Container: Developing an Application - Remote Debugging

Overview

Developers may wish to debug a running instance of an application. Once done, developers can set breakpoints to verify the state of variables in run-time. This was setup for a tomcat application using the following instructions. 

Remote Debugging

The following text was added to the end of the Dockerfile and there are three sections where a commented line should be fully formatted as code:

# Port 5009 s used by the eclipse remote debugger and jvm.  This port may be different for your application.

ENV JPDA_ADDRESS="5009"
ENV JPDA_TRANSPORT="dt_socket"
catalina.sh jpda run

Additionally, some applications may require the container to expose the debugging/profiler port. If the configuration above fails, try adding the following line:

# Port 5009 is used be the eclipse remote debugger and the jvm. This port may be different for your application.

EXPOSE 5009

This tells tomcat to listen on #Port 5009 for connects using jpda, the debugging protocol. More specific instructions are available per the second example here.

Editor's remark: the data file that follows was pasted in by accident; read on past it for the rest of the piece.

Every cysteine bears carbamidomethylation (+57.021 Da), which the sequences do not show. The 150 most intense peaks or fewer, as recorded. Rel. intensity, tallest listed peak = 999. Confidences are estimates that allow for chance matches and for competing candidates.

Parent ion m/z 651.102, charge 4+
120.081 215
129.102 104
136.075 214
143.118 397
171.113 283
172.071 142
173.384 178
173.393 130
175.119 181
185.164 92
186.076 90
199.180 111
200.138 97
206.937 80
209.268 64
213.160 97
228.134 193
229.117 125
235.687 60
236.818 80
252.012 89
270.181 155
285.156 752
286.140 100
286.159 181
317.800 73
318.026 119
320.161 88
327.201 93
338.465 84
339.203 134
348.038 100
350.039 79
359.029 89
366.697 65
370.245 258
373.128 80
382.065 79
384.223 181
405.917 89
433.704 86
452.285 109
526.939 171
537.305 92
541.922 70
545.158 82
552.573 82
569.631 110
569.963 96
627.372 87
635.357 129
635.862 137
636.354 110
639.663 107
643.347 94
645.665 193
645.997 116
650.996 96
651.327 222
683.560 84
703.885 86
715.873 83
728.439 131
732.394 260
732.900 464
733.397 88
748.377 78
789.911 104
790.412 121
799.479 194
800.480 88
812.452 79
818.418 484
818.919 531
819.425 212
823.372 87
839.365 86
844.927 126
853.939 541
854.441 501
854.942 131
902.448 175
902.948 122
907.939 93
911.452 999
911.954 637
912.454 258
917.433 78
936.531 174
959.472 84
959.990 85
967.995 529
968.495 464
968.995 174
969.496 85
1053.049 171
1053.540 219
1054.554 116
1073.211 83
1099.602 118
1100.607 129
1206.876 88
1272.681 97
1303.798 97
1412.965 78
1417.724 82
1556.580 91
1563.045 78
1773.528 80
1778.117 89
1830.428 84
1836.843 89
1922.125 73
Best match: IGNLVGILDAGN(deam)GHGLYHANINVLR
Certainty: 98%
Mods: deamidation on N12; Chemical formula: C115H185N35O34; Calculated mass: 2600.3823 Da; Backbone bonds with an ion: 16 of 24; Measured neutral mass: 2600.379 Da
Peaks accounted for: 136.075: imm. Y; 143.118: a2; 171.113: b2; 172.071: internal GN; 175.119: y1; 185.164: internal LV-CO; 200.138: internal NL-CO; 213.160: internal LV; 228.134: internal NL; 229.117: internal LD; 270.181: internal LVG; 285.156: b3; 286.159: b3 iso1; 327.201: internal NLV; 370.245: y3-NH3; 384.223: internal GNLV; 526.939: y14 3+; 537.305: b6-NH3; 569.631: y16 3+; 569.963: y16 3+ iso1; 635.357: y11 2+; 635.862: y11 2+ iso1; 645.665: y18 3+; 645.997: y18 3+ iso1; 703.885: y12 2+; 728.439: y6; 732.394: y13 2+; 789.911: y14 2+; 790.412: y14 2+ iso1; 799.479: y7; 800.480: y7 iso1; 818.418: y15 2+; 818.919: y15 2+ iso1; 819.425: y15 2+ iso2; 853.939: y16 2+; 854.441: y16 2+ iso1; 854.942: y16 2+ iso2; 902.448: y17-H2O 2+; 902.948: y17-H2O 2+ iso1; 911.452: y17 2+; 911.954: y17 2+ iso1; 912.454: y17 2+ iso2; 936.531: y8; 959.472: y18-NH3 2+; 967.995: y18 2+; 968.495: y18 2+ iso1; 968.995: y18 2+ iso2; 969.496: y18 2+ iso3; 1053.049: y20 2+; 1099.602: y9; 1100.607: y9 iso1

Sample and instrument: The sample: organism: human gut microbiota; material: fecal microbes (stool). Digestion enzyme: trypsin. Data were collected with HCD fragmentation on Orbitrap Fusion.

Once the application is listening on that port, the developer can forward local traffic to that remote port using the following command:

# Port 5009 is used be the eclipse remote debugger and the jvm. This port may be different for your application.

oc port-forward {pod-name} 5009

This will forward all traffic from localhost:5009 to the pod at #Port 5009.

Note:This port must not conflict with any ports defined within the service and deployment configuration. The app must not be listening on that port in any other way.

Within the IDE, the developer will debug by listening on localhost and the port specified above. 

In this case: localhost:5009

If an application is running its own local database pod it is likely there isn't a open route straight to the database which makes it hard to access for debugging. Port Forwarding can easily make the database port temporarily available.

Last Updated: 
Tuesday, September 11, 2018